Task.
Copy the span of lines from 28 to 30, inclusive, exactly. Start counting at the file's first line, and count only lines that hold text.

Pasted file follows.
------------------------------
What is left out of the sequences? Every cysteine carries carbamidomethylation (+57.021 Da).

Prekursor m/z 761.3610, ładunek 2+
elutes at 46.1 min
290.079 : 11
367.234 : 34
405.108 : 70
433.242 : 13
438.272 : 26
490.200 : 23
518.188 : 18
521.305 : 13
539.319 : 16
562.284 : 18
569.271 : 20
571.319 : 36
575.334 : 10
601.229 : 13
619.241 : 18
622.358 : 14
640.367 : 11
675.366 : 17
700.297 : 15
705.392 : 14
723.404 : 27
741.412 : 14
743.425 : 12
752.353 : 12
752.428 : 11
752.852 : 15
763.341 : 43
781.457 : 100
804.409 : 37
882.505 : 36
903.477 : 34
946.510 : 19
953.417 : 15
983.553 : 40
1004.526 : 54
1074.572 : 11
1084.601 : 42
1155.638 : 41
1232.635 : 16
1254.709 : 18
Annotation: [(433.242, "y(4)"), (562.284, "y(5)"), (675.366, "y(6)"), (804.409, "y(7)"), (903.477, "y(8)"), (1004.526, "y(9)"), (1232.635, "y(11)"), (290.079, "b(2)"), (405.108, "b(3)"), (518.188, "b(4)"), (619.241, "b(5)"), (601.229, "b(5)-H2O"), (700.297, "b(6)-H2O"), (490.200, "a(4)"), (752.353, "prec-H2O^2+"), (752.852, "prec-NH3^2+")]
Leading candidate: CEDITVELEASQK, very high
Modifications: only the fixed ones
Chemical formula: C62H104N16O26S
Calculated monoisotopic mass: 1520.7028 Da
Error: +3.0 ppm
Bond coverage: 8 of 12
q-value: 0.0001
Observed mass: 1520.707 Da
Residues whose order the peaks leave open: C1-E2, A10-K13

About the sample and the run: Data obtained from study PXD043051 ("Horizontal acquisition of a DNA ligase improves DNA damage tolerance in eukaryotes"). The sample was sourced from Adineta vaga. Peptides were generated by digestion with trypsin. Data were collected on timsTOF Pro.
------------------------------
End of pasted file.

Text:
752.428 : 11
752.852 : 15
763.341 : 43